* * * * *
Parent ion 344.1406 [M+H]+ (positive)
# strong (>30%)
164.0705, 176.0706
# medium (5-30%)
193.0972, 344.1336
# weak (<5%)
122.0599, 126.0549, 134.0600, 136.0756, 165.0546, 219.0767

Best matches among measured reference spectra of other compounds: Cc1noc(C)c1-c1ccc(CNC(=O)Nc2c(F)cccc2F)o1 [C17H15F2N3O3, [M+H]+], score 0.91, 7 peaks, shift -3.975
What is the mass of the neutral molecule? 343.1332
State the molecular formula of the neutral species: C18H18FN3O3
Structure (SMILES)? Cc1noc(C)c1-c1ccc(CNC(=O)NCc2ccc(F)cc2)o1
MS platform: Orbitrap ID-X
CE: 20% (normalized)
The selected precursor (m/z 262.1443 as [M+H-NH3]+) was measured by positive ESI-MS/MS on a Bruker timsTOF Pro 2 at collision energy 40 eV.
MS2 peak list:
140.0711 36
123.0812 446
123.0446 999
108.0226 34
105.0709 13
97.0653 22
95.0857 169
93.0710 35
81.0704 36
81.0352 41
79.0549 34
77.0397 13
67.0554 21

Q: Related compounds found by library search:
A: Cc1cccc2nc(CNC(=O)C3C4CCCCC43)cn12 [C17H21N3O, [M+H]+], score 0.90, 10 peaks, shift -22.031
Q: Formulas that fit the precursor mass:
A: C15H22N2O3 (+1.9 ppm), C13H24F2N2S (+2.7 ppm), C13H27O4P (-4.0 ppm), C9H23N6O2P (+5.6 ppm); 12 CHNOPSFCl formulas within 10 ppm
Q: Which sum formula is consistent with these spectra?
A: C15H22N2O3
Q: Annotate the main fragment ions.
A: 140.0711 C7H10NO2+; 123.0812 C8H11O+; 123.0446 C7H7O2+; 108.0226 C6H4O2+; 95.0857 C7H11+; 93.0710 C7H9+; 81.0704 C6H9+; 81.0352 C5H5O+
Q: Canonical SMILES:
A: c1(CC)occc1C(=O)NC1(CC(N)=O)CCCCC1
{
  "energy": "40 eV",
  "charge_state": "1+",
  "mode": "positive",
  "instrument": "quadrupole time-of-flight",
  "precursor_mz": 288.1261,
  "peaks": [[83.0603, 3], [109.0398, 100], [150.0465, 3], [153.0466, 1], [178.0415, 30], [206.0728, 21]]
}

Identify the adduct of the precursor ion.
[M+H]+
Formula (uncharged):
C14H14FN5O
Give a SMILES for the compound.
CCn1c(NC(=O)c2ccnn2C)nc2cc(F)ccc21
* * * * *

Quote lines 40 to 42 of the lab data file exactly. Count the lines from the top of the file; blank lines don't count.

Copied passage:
  "energy": "40 eV",
  "charge_state": "1+",
  "mode": "positive",